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pone.0116929.g003: Correlation between splicing activity and cell growth by CLK1 and CLK2.(A) Scatter plots comparing in vitro kinase inhibition with cellular splicing alteration of S6K after treatment with Cpd-1, Cpd-2, Cpd-3, and a series of other compounds. The X-axis shows the pIC50 [−log10(IC50)] value for CLK1, CLK2, SRPK1, SRPK2, or SRPK3 inhibition in cell-free enzymatic assays. The Y-axis shows the splicing induction activity defined as the drug concentration (μM) that induced 10% of the copy number of the aberrantly spliced S6K mRNA without skipping exon 7 compared with the copy number of the canonical mRNA (Rc0.1). R2: coefficient of determination; blue arrow: Cpd-1; red arrow: Cpd-2; orange arrow: Cpd-3. (B) Scatter plot analysis comparing GI50 values (concentration required to inhibit growth by 50%) on the X-axis with Rc0.1 values on the Y-axis for the same compounds shown in (A). Blue arrow: Cpd-1; red arrow: Cpd-2; orange arrow: Cpd-3. (C, D) MDA-MB-468 cells were transfected with CLK1 siRNA, CLK2 antisense oligonucleotide (ASO), or control Non-Silencing siRNA (NS) at the indicated concentrations. Cells were harvested after 24 and 48 h. The data represent means ± SD from three independent experiments. (C) The expression levels of CLK1 and CLK2 were measured by quantitative RT-PCR. (D) ASO and siRNA transfection experiments were performed to identify the kinases that altered the splicing pattern of S6K pre-mRNA. RT-PCR analyses of the expression levels of S6K mRNA exons 6–7 (canonical mRNA) and exons 6–8 (aberrantly spliced mRNA lacking skipped exon 7).
Mentions: To examine whether inhibition of a particular CLK and/or SRPK contributed to the alternative splicing of S6K pre-mRNA, we used an additional series of compounds with the same scaffold as Cpd-1, Cpd-2, and Cpd-3, but different selectivity. First, we examined the correlation between the enzymatic activity and the level of splicing alterations of S6K pre-mRNA for the individual compounds. We used the exon 7-skipped type of S6K variant to calibrate Rc0.1 values, i.e., the concentrations that induced 10% of the copy number of an alternative isoform compared with that of the canonical isoform. The inhibition of CLK1 and CLK2 activities was correlated with the splicing alteration activities (Rc0.1) (R2 = 0.3353 and 0.4255, respectively). In contrast, there was no correlation between the activities of SRPKs and the Rc0.1 values (R2 < 0.0468) (Fig. 3A). Next, we compared the levels of splicing alteration and growth inhibition of the compounds. The Rc0.1 values were significantly correlated with the GI50 values in MDA-MB-468 cells (R2 = 0.69; Fig. 3B). Similar correlations between Rc0.1 and GI50 values were also obtained in seven different cancer cell lines after treatment with Cpd-2 or Cpd-3 (Table 2). These results clearly suggest that inhibition of CLKs is the major driver for inducing alternative splicing of S6K pre-mRNA and subsequent inhibition of cell growth in a variety of cancer cell types.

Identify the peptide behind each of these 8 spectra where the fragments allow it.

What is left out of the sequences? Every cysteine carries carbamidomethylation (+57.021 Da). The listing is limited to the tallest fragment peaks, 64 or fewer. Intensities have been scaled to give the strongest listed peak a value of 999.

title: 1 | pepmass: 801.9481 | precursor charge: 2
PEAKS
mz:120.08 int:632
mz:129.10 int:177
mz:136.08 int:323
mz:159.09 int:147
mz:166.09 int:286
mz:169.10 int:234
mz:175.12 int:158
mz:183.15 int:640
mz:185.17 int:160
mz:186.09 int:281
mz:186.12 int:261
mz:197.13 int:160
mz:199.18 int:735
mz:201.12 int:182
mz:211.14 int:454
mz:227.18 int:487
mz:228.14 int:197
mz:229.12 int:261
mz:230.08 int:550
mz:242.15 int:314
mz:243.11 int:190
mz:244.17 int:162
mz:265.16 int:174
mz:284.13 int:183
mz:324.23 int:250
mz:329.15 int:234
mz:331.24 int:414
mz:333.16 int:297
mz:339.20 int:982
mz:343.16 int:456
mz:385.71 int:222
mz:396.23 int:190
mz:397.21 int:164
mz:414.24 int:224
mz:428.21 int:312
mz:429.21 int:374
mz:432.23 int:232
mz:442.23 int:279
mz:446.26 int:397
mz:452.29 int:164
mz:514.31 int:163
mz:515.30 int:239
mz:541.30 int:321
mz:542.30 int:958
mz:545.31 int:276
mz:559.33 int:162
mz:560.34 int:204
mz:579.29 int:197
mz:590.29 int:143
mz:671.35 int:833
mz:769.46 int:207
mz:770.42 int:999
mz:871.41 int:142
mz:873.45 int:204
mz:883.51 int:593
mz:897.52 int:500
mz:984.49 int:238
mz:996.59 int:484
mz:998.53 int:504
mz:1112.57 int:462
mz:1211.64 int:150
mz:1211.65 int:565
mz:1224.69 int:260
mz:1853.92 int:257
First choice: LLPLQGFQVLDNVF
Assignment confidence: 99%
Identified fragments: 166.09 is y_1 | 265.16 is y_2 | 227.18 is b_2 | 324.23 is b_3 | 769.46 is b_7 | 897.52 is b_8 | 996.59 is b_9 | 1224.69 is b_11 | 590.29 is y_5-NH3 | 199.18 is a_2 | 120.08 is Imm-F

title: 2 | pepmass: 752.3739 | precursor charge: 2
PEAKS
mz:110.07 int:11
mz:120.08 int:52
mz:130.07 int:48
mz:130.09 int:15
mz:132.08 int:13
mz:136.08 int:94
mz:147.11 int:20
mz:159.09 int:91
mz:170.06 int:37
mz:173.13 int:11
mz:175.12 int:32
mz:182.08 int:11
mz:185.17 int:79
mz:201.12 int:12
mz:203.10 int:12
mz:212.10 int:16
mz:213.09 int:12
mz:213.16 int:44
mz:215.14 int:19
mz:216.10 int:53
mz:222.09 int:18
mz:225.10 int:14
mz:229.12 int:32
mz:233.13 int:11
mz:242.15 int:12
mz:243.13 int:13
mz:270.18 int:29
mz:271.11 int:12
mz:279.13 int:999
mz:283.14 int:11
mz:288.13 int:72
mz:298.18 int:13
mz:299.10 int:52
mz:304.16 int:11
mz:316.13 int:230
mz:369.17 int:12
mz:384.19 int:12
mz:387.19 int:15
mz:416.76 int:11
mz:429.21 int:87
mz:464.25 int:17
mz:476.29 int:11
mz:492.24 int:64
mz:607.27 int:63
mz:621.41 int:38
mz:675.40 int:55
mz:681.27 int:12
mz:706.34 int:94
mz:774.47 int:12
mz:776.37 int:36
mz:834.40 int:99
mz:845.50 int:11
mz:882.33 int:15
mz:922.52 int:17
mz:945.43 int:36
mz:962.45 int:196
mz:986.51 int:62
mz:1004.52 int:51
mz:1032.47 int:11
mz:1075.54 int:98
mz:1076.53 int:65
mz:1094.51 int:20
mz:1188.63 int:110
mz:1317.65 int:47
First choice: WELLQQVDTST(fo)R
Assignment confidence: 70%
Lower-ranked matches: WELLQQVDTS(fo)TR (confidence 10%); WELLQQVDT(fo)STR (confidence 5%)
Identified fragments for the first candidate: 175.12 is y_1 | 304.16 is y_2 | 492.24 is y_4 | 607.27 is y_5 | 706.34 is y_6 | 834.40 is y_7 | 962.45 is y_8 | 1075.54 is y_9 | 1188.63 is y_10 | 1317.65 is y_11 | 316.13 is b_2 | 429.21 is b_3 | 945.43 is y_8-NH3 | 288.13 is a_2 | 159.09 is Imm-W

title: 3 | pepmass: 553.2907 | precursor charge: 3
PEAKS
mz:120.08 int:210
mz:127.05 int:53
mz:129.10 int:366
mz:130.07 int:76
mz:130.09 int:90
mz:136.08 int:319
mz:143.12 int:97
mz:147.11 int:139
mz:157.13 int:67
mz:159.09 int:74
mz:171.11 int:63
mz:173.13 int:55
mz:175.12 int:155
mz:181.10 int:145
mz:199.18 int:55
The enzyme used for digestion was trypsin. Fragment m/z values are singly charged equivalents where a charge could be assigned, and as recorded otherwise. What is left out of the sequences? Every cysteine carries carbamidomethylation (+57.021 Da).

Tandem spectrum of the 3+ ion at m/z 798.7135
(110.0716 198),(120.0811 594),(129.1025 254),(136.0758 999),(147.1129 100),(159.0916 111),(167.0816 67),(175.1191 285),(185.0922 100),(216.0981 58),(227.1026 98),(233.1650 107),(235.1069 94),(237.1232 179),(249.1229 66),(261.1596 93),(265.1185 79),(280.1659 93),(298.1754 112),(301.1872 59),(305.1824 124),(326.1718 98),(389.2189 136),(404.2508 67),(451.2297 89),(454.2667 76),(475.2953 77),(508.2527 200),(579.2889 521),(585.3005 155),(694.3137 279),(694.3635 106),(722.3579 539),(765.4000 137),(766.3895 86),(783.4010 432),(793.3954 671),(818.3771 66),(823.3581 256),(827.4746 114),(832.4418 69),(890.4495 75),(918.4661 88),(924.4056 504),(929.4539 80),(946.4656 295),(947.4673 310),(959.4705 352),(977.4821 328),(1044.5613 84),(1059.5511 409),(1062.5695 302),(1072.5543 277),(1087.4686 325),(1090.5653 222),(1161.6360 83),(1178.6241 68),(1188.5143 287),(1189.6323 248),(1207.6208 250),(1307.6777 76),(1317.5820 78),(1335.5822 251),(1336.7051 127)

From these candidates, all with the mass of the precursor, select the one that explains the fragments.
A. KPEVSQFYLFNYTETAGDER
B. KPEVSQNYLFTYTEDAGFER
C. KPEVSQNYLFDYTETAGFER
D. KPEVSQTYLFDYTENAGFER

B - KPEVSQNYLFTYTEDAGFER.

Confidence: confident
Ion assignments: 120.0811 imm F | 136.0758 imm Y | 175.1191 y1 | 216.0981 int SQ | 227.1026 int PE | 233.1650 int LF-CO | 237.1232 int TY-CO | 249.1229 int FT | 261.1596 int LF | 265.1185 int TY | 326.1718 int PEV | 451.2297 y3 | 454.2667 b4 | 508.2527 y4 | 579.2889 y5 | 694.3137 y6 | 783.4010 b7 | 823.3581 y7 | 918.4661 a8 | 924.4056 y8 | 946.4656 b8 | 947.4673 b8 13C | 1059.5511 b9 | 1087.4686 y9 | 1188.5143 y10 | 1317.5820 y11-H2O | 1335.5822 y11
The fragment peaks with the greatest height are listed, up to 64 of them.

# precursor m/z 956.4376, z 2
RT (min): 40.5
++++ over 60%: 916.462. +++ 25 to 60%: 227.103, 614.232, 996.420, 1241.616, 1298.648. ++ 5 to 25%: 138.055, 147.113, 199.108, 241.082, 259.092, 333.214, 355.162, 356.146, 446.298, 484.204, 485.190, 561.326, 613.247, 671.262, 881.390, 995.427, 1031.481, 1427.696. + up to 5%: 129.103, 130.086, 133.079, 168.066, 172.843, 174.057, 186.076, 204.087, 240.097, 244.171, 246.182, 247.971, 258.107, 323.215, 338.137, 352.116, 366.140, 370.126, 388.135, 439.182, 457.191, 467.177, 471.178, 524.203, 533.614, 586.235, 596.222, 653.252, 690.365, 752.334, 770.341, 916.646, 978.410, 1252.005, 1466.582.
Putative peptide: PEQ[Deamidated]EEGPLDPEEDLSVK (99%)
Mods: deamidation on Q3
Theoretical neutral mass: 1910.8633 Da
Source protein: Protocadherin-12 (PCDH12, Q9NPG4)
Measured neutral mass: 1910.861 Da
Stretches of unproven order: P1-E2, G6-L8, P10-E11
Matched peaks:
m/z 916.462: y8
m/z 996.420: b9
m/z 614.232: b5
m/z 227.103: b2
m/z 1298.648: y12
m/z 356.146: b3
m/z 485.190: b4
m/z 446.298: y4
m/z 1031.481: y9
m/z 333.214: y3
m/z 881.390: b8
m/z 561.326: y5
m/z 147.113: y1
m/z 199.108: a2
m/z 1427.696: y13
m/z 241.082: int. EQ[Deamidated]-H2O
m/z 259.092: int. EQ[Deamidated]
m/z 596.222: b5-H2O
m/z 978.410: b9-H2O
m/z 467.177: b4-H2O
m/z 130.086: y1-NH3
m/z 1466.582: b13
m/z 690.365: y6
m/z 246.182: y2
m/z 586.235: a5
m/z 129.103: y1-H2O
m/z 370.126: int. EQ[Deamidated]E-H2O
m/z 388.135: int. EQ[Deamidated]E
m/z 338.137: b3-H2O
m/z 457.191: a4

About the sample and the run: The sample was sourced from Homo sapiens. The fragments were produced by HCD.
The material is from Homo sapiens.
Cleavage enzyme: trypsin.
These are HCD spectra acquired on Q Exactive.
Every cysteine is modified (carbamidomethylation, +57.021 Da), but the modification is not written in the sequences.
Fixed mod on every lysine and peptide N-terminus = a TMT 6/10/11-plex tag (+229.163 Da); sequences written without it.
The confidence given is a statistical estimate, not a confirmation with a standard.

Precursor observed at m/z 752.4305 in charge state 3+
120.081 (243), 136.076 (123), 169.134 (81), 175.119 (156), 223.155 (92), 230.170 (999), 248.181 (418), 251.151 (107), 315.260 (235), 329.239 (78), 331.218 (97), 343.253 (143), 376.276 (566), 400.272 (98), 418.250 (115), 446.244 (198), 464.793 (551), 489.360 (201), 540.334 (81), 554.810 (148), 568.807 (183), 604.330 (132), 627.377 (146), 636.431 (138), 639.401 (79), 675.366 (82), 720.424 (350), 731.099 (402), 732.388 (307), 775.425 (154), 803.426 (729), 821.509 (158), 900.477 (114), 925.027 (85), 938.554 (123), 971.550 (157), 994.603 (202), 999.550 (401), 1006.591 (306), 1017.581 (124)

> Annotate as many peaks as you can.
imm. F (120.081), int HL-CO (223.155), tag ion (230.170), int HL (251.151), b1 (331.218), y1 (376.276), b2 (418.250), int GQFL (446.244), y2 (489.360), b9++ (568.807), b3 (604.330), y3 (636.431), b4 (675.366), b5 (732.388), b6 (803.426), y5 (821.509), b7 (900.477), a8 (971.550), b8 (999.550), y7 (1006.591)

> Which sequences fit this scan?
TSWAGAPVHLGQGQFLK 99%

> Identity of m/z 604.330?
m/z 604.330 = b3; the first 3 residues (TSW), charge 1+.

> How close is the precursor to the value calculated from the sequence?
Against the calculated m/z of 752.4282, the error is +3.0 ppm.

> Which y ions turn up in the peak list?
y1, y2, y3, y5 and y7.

Bottom Line: Additionally, the compounds resulted in splicing alterations of RPS6KB1 (S6K), and subsequent depletion of S6K protein.Taken together, these results suggest that CLK inhibitors exhibit growth suppression and apoptosis induction through splicing alterations in genes involved in growth and survival.These small molecule inhibitors may be valuable tools for elucidating the molecular machinery of splicing and for the potential development of a novel class of antitumor agents.

View Article: PubMed Central - PubMed

Affiliation: Pharmaceutical Research Division, Takeda Pharmaceutical Company Limited, Kanagawa, Japan.

ABSTRACT
Accumulating evidence has demonstrated the importance of alternative splicing in various physiological processes, including the development of different diseases. CDC-like kinases (CLKs) and serine-arginine protein kinases (SRPKs) are components of the splicing machinery that are crucial for exon selection. The discovery of small molecule inhibitors against these kinases is of significant value, not only to delineate the molecular mechanisms of splicing, but also to identify potential therapeutic opportunities. Here we describe a series of small molecules that inhibit CLKs and SRPKs and thereby modulate pre-mRNA splicing. Treatment with these small molecules (Cpd-1, Cpd-2, or Cpd-3) significantly reduced the levels of endogenous phosphorylated SR proteins and caused enlargement of nuclear speckles in MDA-MB-468 cells. Additionally, the compounds resulted in splicing alterations of RPS6KB1 (S6K), and subsequent depletion of S6K protein. Interestingly, the activity of compounds selective for CLKs was well correlated with the activity for modulating S6K splicing as well as growth inhibition of cancer cells. A comprehensive mRNA sequencing approach revealed that the inhibitors induced splicing alterations and protein depletion for multiple genes, including those involved in growth and survival pathways such as S6K, EGFR, EIF3D, and PARP. Fluorescence pulse-chase labeling analyses demonstrated that isoforms with premature termination codons generated after treatment with the CLK inhibitors were degraded much faster than canonical mRNAs. Taken together, these results suggest that CLK inhibitors exhibit growth suppression and apoptosis induction through splicing alterations in genes involved in growth and survival. These small molecule inhibitors may be valuable tools for elucidating the molecular machinery of splicing and for the potential development of a novel class of antitumor agents.

Show MeSH
Related in: MedlinePlus